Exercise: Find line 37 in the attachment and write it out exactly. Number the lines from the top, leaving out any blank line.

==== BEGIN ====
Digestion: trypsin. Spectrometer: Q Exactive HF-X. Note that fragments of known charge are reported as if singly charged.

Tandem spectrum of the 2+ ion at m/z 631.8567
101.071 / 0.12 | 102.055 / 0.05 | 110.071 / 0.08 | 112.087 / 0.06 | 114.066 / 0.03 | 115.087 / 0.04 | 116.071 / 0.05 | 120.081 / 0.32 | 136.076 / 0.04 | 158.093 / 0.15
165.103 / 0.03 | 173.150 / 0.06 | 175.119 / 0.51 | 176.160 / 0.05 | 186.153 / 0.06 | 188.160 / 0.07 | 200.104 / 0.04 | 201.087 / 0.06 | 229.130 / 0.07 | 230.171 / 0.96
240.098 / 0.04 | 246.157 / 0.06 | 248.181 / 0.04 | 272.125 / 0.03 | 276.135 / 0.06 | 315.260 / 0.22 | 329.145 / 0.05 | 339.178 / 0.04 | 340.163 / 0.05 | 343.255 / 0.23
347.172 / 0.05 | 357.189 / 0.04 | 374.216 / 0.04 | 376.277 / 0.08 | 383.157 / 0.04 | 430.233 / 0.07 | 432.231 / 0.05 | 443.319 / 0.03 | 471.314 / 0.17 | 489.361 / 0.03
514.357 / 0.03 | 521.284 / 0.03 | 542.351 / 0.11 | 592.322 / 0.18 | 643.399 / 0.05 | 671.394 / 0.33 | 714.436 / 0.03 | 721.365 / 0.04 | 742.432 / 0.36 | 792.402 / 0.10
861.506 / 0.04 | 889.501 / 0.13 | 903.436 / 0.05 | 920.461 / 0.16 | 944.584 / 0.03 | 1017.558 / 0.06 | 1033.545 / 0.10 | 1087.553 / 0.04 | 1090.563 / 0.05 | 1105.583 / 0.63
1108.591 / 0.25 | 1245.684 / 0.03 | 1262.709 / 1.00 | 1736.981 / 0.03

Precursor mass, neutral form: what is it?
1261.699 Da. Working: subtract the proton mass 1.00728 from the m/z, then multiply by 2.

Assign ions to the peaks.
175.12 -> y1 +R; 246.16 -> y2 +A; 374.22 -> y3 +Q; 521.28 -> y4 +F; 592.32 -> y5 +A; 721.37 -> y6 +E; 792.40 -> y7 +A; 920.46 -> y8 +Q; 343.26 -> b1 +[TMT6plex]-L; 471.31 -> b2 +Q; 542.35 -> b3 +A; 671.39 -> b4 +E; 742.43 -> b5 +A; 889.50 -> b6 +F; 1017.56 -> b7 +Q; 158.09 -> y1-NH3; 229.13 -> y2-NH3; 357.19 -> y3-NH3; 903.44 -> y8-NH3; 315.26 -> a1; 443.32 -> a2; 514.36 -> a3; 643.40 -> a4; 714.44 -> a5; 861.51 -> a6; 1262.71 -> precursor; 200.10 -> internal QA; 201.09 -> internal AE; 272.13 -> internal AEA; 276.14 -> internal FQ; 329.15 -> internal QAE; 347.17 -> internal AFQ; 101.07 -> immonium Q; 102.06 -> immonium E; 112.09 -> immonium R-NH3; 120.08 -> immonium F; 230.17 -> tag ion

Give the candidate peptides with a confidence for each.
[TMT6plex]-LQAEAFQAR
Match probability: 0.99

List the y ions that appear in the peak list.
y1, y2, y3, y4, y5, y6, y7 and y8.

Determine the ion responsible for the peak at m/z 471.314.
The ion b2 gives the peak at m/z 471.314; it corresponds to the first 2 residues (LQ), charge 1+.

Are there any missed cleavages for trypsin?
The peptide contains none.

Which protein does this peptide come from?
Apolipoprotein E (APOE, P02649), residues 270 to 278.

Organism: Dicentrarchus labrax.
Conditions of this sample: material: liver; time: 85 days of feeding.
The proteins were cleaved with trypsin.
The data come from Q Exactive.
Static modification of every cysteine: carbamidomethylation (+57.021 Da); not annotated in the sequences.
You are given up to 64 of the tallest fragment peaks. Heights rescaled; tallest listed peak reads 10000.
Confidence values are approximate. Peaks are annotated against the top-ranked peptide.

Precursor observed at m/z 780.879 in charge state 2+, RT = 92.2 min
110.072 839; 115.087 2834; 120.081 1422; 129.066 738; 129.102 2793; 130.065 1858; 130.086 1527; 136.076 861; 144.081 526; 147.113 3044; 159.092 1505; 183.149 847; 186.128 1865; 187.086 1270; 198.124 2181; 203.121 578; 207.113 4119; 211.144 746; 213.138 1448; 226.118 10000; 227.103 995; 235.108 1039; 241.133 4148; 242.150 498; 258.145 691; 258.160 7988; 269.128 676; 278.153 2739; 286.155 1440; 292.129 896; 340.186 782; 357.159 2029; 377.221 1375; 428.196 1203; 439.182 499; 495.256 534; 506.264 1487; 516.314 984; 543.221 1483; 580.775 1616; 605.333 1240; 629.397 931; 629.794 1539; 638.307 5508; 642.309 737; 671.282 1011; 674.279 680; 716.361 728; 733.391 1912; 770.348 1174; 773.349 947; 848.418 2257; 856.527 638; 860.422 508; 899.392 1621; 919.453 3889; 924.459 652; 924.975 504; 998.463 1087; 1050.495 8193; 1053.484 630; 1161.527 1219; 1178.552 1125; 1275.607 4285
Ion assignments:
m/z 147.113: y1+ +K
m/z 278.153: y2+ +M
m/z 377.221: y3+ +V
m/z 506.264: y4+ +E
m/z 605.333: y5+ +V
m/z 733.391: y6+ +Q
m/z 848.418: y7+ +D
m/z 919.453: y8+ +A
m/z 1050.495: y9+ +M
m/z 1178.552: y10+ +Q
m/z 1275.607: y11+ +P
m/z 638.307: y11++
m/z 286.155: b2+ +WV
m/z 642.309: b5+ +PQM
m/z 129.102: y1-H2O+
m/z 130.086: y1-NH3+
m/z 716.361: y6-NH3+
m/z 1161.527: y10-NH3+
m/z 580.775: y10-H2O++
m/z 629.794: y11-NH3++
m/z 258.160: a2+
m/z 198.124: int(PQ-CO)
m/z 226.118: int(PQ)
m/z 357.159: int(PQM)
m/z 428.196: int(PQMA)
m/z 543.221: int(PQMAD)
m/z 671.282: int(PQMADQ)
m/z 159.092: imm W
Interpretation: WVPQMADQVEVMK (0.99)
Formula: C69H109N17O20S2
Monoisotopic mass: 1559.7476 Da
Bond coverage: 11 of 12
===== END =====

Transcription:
m/z 377.221: y3+ +V